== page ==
Key assumptions for our plain maze router.

I will always expand the cheapest cell next.

I will reach each cell just once. I will expand each cell just once and I'm

guaranteed to find the minimum cost path. Alright, so the cheapest cell next that's

easy. expand each reach each cell once, and

expand each cell once, that seems kind of obvious.

And the fact that I'm gaurenteed to find the minimum cost path, based on, you

know, the fact that this is, basically, an implementation of the Dijkstra

algorithm, that seems good. Here's a very strange question.

What constraints must be true in order for this simple search strategy to

actually get the best path, you know, to actually get the minimum cost path?

Well if I say this to you in a different way is there anything we can do wrong

that can break any of these nice assumptions?

Okay, and the thing that's really quite amazing answers is yes, there really is.

And if you choose to do the program that's associated with this assignment we

will ask you to break things because it's just easier than the implement the case

that doesn't break them. And your going to see it yourself in your

routing benchmarks. So, there is a name for what we're

talking about, for these constraints on the path cost and, and one of the names

is consistency. And what consistency means is that.

I want it to be true that the cost of adding a cell to a path, right, reaching

it, is independent of the path itself. So I don't care how you got to Cell C on

the routing surface. When you get to Cell C on the routing

surface, there's only one pathcost it can be.

And it doesn't depend on the shape of the path in the grid.

Alright, and it turns out that if you have a consistency cost function it

guarantees that you reach every cell once from the cheapest path and you expand

every cell once it will all work. And the thing that's big surprise, is

that its incredibly easy to create a cost scheme that is inconsistent which

violates all these nice properties and which makes good, physical, geometric

sense in a router. So, here it is.

I'm going to put a big star over it. So, I've got my diagram again from the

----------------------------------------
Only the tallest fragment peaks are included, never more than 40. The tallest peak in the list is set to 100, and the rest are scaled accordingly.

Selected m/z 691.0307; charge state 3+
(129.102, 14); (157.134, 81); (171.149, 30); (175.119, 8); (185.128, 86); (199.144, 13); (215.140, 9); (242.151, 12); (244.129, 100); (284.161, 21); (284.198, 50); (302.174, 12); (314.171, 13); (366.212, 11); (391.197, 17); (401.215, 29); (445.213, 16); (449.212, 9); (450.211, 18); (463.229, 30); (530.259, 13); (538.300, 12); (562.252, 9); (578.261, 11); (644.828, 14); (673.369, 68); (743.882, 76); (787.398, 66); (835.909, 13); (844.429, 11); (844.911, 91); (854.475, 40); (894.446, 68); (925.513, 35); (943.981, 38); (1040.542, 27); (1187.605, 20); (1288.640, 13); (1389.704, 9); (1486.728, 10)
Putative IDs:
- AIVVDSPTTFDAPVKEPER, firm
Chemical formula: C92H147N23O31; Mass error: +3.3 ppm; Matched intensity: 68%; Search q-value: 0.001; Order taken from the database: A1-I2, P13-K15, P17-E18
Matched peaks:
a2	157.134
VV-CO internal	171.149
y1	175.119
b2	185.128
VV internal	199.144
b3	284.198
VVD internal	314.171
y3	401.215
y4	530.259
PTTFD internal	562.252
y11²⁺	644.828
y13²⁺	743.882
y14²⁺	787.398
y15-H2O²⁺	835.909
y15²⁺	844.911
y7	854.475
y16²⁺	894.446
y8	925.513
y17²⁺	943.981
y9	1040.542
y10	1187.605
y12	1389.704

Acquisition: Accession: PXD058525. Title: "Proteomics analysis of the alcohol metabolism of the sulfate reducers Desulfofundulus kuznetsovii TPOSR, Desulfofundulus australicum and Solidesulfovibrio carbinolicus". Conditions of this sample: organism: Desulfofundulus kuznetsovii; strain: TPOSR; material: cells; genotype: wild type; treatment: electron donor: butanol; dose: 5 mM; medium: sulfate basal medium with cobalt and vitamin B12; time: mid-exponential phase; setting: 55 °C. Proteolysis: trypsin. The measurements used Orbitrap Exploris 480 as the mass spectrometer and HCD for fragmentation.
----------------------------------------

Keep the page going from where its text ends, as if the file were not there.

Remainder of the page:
expanding reaching diagram. It's a little bit more to it.

So there's a pink cell C, I'm sorry, a pink cell B.

Which is on the wavefront and it's being expanded.

And its pathcost is 12, and its predecessor is north, so I, I was reached

from above B. And B is expanding to the east, to touch

C. Reach C expand reach C, and B is

expanding to the south to reach D. And C costs 3 and D costs 3.

So we're expanding B, we're reaching C and D.

Here's the new thing. I'm going to penalize paths with bends.

I'm just going to add another cost whenever you reach a cell that requires

you to turn. And that's actually really easy to tell.

So, I'm just going to draw this sort of the wire.

We know that cell B was reached from north because its predecessor is north.

So the wire that sort of Got to cell B is coming from the north.

If we keep expanding and we go into cell D, that wire is a straight line.

Okay? But if we, you know, expand from cell B,

and we turn and we go into cell C, that is bending.

That's a wire with a bend in it. All right?

And so we're going to penalize that. Now, technically, how do you check if

there's a bend? you look at the predecessor label you're

about to put in the re, in the new cell you're reaching.

And you look at the predecessor of the cell you're expanding.

And if they're different you made a bend. All right?

It's, it's as simple as that. You know, B is the north.

C is going to be a west. Those aren't the same.

And it must be a bend. B is a north.

D is going to be a north. No bend.